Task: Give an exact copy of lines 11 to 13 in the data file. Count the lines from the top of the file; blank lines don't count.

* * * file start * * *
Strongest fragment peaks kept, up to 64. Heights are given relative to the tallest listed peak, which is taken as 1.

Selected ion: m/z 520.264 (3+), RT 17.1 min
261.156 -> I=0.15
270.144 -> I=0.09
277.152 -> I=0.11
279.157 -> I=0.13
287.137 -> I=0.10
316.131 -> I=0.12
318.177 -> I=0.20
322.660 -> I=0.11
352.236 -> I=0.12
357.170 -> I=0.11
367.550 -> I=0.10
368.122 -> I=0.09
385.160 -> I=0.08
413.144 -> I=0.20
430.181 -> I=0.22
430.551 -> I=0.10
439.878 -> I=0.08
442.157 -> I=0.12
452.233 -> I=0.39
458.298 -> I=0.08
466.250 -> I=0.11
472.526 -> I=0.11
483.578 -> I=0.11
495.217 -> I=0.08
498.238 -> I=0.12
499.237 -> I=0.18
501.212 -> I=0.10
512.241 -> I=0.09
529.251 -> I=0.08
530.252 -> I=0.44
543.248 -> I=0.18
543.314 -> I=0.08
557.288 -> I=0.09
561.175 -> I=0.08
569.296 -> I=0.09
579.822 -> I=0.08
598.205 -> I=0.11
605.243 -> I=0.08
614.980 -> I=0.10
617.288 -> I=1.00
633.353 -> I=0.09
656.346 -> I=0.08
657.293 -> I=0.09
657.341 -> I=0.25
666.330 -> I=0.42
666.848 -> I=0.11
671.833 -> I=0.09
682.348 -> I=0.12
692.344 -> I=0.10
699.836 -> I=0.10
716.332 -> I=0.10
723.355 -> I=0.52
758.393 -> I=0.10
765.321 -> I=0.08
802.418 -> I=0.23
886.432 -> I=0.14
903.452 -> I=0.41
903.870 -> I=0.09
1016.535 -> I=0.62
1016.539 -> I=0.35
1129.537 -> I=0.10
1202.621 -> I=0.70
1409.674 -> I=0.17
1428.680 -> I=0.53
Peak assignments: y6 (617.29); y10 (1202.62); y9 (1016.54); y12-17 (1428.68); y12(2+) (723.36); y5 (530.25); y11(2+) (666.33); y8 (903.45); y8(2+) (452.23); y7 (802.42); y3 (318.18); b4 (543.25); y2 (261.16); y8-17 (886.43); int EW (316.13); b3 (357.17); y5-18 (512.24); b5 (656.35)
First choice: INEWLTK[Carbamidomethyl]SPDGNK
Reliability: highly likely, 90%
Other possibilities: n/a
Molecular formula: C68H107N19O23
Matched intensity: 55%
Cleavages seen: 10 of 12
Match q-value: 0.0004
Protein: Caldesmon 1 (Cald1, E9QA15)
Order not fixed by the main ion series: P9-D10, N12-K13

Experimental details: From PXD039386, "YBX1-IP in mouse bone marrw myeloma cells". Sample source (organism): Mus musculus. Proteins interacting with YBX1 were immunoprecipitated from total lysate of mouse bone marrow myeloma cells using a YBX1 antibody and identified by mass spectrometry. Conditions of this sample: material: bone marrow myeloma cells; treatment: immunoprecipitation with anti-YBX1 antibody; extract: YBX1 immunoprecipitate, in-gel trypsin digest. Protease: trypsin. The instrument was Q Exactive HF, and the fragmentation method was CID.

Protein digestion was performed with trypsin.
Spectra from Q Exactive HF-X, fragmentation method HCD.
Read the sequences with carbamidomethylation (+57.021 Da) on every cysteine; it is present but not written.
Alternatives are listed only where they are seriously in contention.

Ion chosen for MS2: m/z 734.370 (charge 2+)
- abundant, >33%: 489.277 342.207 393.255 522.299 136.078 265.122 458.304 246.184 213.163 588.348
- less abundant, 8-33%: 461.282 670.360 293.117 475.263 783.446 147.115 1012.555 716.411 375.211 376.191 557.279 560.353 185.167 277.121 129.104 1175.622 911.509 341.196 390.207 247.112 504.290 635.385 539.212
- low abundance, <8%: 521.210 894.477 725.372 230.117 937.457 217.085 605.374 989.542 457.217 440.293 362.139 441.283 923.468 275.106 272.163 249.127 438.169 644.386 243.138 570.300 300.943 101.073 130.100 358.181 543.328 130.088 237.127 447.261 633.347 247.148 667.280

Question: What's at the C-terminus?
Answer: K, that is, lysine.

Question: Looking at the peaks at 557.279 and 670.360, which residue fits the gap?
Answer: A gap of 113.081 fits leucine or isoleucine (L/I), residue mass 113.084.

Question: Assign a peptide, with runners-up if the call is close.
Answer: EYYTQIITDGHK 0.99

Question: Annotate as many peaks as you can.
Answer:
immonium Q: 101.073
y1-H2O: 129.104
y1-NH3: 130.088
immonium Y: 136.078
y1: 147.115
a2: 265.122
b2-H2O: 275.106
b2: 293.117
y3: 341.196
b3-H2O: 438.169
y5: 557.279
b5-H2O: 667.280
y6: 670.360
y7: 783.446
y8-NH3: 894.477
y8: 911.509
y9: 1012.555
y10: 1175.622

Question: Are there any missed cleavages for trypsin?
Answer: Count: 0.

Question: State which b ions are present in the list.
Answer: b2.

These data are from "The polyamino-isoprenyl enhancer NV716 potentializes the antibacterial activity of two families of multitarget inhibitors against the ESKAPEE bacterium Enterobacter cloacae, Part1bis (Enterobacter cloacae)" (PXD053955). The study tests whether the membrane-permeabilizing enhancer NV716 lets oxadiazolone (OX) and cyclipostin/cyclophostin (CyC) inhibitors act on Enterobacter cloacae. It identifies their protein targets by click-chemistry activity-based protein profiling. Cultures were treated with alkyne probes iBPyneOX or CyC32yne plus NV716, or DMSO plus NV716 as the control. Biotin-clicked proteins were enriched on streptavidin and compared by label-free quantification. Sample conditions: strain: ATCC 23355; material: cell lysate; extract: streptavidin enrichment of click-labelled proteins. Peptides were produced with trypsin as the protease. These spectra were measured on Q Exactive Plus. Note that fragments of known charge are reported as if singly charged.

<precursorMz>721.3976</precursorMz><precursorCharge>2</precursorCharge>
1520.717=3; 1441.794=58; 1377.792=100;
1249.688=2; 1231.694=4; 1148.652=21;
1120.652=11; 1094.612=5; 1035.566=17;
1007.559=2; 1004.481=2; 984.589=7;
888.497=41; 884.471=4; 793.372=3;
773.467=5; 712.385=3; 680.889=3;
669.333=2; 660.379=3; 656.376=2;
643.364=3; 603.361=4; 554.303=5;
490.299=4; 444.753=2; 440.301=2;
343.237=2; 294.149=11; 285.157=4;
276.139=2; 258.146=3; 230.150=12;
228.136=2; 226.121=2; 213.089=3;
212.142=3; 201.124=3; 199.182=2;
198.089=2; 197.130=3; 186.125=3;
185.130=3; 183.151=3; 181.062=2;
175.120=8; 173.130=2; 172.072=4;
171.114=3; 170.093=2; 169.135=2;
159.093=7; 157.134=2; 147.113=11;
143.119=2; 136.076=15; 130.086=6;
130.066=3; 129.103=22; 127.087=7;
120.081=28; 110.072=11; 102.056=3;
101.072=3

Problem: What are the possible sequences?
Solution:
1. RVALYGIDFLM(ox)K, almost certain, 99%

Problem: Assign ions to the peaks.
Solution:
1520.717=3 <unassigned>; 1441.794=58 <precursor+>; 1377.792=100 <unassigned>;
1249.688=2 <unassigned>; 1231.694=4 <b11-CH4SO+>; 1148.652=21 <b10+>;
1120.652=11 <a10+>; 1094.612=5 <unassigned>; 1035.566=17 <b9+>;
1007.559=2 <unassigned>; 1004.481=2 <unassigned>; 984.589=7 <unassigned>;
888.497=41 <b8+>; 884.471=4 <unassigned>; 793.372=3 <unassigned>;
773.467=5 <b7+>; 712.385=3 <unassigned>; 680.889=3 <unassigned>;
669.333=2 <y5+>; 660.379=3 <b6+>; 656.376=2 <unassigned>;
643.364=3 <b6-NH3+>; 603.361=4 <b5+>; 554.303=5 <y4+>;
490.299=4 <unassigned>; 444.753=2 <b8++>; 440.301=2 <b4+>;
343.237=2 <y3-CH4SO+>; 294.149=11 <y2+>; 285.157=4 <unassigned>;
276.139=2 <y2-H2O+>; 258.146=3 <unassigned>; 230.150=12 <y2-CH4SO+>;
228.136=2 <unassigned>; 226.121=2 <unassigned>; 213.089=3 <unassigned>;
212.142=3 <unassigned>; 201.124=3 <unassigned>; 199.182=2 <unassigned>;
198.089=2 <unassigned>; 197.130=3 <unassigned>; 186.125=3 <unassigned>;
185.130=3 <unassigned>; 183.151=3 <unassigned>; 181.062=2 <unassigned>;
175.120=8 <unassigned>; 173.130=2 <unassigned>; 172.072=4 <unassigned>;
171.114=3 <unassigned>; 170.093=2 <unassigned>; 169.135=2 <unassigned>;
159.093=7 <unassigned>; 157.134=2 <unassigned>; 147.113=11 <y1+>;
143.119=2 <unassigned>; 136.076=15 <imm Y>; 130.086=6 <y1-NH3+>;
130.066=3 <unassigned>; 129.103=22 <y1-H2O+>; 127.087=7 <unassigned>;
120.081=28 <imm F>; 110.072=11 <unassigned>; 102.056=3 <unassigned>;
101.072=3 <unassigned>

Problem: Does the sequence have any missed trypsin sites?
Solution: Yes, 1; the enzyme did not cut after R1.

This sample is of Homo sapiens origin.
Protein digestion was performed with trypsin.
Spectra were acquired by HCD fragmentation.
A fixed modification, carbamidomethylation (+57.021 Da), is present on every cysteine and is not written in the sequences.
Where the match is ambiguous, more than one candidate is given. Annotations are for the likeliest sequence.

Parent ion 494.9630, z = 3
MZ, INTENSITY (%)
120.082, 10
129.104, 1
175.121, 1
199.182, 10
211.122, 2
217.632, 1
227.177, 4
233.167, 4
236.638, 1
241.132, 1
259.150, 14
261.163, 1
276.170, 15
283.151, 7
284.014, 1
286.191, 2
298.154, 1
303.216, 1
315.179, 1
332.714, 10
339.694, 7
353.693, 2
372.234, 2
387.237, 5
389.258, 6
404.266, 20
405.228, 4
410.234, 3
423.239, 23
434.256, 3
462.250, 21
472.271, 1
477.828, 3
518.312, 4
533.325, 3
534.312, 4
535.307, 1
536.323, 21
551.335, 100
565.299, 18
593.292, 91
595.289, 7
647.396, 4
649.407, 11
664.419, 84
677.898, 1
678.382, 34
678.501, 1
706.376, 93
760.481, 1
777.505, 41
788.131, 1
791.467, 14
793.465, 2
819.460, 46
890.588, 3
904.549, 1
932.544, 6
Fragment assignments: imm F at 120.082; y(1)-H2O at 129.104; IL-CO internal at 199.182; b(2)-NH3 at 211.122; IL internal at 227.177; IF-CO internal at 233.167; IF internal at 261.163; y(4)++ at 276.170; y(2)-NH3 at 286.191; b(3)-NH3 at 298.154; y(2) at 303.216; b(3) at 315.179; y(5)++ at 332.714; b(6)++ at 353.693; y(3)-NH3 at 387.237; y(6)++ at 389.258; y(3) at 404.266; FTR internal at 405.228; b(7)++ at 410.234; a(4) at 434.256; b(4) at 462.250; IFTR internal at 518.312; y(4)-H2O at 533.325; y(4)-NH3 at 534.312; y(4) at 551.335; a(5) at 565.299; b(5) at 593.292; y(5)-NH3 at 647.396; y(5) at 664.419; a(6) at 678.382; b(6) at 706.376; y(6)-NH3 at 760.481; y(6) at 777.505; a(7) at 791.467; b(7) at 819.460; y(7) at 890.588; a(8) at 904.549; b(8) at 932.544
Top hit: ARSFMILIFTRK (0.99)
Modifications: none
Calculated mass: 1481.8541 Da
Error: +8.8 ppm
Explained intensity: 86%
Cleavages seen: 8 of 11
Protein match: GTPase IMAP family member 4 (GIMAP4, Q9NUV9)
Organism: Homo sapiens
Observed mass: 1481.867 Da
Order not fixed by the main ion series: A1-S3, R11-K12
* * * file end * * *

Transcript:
352.236 -> I=0.12
357.170 -> I=0.11
367.550 -> I=0.10